Techniques ranged from the use of existing rock pools as tidal traps for fish, digging in areas where shellfish (such as cockles) and crabs could be found, to diving for species such as abalone. Technologies that have been developed to assist in food catching include the construction of larger and more extensive stone weirs for use as tidal fish traps, nets made from local plant materials for both placing in the water and hand-held use, and the use of shell and bone hooks. Rafts, canoes and boats were also developed for specific purposes, whether that be for use in shallow lagoons during northern wet seasons, bark canoes for inland waterways and more sturdy canoes for open sea fishing. More detail on these practises and environmental knowledge can be found on the Australian Institute of Aboriginal and Torres Strait Islander Studies (AIATSIS) 'Living off our waters' website.
Classroom activity - Humanities and Social Sciences (HASS) Year 4
Students will investigate a range of geographically and climatically different areas, using the case studies provided, to describe Aboriginal and Torres Strait Islander knowledge of their waterscapes as components of their traditional land estates, their understanding of these environments and management of resources, their technologies and practices for food harvesting, navigation and cultural and ritual practices.
This resource addresses the following content descriptions from the Australian Curriculum:
- The diversity of Australia's first peoples and the long and continuous connection of Aboriginal and Torres Strait Islander Peoples to Country/Place (land, sea, waterways and skies) (ACHASSK083)
- The importance of environments, including natural vegetation, to animals and people (ACHASSK088)
- Locate and collect information and data from different sources, including observations (ACHASSI074)
- Present ideas, findings and conclusions in texts and modes that incorporate digital and non-digital representations and discipline-specific terms (ACHASSI082)
This resource addresses the following excerpts from the achievement standard for Year 4 Humanities and Social Sciences (HASS):
- students recognise the significance of events in bringing about change and the importance of the environment
- explain how and why life changed in the past and identify aspects of the past that have remained the same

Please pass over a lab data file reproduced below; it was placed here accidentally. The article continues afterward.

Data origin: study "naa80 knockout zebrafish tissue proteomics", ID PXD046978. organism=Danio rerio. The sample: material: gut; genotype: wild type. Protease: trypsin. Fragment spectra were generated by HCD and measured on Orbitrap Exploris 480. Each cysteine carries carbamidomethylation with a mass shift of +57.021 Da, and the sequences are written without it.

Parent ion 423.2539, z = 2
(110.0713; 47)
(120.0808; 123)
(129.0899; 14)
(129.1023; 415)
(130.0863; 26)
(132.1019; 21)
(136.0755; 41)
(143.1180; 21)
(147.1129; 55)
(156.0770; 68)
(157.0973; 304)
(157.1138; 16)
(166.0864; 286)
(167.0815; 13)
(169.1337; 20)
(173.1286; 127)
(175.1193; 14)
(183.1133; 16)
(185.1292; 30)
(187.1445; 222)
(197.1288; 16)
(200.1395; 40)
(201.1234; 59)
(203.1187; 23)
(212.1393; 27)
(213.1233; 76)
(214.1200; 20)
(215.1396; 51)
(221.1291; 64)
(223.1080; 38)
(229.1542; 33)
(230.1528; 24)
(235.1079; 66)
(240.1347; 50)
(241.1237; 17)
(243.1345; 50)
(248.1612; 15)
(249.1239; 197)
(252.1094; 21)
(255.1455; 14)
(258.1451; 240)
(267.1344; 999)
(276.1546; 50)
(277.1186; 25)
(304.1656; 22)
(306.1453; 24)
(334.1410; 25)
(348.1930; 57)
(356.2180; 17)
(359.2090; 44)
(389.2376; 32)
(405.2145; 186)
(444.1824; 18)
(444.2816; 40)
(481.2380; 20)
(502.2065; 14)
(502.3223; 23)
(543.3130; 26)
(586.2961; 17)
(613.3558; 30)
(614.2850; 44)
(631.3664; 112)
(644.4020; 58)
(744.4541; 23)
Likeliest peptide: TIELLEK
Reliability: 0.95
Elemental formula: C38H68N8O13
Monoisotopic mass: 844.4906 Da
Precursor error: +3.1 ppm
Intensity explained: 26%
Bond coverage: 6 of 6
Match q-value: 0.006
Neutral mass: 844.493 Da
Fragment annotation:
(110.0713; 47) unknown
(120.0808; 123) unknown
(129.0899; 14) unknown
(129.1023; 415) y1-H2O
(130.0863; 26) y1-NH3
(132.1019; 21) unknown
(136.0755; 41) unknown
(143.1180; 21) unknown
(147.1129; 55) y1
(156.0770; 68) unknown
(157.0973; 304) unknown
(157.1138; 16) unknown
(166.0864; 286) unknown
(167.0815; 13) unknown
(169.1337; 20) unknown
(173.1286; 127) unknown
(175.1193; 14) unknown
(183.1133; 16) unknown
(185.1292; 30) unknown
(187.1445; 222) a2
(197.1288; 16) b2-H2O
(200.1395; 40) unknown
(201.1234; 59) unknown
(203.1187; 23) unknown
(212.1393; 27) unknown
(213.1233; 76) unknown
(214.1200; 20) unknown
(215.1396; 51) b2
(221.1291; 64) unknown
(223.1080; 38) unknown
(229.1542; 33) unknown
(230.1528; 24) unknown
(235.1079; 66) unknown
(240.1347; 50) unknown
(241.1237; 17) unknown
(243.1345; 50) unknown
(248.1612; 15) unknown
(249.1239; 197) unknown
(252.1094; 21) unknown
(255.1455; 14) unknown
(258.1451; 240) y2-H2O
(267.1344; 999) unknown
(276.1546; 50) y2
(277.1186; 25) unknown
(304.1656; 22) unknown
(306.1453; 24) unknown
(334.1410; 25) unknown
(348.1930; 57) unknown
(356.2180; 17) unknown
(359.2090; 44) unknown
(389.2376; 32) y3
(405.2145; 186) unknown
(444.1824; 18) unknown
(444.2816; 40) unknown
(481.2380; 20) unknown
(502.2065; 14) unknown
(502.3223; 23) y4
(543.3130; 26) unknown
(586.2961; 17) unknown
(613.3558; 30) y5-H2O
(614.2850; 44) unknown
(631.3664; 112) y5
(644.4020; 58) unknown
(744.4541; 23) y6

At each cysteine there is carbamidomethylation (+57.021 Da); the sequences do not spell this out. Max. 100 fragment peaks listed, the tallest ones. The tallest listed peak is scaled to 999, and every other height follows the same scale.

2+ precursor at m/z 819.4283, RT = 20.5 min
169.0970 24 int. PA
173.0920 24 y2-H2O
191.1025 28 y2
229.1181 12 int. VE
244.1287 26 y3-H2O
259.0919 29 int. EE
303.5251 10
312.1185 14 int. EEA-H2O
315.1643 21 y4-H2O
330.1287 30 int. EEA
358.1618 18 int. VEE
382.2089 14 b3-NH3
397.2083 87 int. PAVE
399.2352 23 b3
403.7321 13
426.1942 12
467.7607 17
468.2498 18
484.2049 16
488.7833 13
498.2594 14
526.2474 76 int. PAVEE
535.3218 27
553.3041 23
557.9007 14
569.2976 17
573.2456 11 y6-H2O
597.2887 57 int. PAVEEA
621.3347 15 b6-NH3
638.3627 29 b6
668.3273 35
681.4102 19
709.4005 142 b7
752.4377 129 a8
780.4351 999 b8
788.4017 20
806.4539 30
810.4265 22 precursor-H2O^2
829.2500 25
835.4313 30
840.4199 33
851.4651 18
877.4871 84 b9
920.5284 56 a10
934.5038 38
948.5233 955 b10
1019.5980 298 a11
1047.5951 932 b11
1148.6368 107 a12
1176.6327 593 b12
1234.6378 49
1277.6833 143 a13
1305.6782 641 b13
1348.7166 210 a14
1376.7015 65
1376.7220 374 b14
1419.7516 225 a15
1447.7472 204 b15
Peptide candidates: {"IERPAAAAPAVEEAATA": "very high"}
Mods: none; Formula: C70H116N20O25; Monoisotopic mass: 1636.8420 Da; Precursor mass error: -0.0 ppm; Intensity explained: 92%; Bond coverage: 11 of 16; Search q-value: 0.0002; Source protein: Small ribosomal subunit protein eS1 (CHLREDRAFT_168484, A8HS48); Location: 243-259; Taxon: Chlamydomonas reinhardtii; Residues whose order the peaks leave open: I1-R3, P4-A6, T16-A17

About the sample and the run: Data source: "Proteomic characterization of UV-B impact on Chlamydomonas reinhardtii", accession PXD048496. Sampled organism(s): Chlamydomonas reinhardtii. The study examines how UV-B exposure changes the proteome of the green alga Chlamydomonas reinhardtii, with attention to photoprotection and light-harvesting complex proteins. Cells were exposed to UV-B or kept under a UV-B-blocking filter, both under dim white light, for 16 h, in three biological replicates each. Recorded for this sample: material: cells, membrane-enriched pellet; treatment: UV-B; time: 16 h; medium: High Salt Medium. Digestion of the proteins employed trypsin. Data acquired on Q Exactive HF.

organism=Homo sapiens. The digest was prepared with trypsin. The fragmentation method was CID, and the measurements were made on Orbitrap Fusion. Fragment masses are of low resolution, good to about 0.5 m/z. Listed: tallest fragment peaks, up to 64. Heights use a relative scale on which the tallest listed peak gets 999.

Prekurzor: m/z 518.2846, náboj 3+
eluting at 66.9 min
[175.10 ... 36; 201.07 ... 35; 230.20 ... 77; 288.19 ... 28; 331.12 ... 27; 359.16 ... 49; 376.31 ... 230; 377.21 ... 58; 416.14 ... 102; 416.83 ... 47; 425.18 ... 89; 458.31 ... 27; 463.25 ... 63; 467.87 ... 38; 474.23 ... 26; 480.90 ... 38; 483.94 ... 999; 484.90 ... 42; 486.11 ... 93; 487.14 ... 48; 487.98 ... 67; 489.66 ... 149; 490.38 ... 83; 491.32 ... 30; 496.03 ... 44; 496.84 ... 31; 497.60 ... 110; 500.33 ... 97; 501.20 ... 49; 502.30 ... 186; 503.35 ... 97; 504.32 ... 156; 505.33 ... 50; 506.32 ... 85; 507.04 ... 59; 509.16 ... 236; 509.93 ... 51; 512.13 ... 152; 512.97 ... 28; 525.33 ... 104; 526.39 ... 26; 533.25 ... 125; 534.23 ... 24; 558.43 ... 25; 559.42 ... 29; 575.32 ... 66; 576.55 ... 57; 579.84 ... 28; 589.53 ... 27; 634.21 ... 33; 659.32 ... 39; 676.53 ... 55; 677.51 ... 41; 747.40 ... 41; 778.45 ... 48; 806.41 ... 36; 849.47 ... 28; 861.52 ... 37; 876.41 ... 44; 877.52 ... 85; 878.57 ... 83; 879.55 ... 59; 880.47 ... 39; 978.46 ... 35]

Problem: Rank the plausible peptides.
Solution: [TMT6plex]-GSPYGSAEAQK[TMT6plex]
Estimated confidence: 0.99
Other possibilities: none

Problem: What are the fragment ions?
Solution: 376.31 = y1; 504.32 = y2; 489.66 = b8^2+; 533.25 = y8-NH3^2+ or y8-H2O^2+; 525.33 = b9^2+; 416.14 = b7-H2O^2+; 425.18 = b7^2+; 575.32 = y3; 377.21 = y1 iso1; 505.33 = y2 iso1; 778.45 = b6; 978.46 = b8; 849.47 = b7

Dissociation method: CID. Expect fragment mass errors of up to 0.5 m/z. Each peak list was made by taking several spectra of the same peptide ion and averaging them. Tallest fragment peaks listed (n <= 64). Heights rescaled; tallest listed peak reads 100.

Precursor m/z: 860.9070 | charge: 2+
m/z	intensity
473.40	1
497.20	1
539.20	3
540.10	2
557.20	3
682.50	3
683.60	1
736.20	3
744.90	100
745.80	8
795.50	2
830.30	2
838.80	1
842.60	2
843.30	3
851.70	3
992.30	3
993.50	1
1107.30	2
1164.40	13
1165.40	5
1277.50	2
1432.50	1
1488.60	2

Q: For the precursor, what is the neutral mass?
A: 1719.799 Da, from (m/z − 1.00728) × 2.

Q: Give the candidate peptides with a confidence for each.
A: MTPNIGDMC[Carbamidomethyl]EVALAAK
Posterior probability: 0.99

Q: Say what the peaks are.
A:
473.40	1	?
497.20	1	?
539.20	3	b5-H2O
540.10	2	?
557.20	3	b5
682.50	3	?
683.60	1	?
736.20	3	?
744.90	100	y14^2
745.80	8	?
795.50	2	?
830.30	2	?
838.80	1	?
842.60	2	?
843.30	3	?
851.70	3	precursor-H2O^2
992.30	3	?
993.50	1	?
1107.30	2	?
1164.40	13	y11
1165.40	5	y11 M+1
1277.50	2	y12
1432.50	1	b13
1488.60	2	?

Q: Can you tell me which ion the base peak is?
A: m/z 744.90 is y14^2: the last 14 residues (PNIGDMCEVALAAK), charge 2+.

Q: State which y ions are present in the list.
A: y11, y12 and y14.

- identify the interconnections between components of the environment and between people and the environment
Activity 1 – Inquiry based research
Suggested timing: 2 lessons
Required resources: computer with access to internet
The AIATSIS online collection ‘Living off our waters’ tells the history and values of fishing for Aboriginal and Torres Strait Islander people, including three community case studies. Students can individually or in small groups investigate these geographically and climatically very different areas, using these case studies as a base. Other related web-based resources should be researched and used for information, for example the Far West Coast Aboriginal Corporation or similar websites6, Cultural Heritage Plans7 and relative natural resources management projects8.
- Locate each of these areas on a map of Australia and the Torres Strait Islands. What are the main environmental differences between these areas (e.g. climate)?
- Apart from the harvesting of food, what are some of the cultural connections, for each of these groups, to the water environment and to the specific animals found within these environments?
- What are the main differences between the food sources of these areas? Are there any common features?
- What techniques were developed for harvesting the food sources in the different areas? This can include the use of watercraft for specific activities. What are the main differences and can you explain reasons for these differences? Are there any common features?
- Can you find examples of how traditional methods of using and managing the food resources are being used today?
- The results of these enquiries can be presented as written work or as presentations to the class. All students should be encouraged to share their own experiences of ‘Living off our waters’.
1 Woodfield, C. (2000). Traditional Aboriginal Uses of the Barwon River Wetlands. Inland Rivers Network. Natural Heritage Trust.
2Aboriginal and Torres Strait Islander Commission Environmental Policy 1994:5
3 University of South Australia, http://w3.unisa.edu.au/hrm/equity/cultural/Barngarla.asp
4 Clarke, P.A. (2002). Early Aboriginal Fishing Technology in the Lower Murray, South Australia. Records of the South Australian Museum 35(2): 147-167.
5 Bevlyne Sithole and Hmalan Hunter-Xenie with Lorraine Williams, Jonnie Saegenschnitter, Dean Yibarbuk, Matthew Ryan, Otto Campion, Balupalu Yunupingu, Mona Liddy, Elaine Watts, Cherry Daniels, Grace Daniels, Peter Christophersen, Victor Cubillo, Eddie Phillips, Wanyubi Marika, Donna Jackson and Wayne Barbour (2007). Aboriginal Land and Sea Management in the Top End: a Community Driven Evaluation. CSIRO: Darwin. 164pp ISBN: 978 0 643 09588 5
This work is licensed under a Creative Commons Attribution-NonCommercial-NoDerivatives 4.0 International License.
The development of these resources was funded through an Australian Government initiative delivered by the University of Melbourne's Indigenous Studies Unit. The resources include the views, opinions and representations of third parties, and do not represent the views of the Australian Government. They have been developed as a proof of concept to progress the inclusion of Aboriginal and Torres Strait Islander content in Australian classrooms. In drawing on the material, users should consider the relevance and suitability to their particular circumstances and purposes.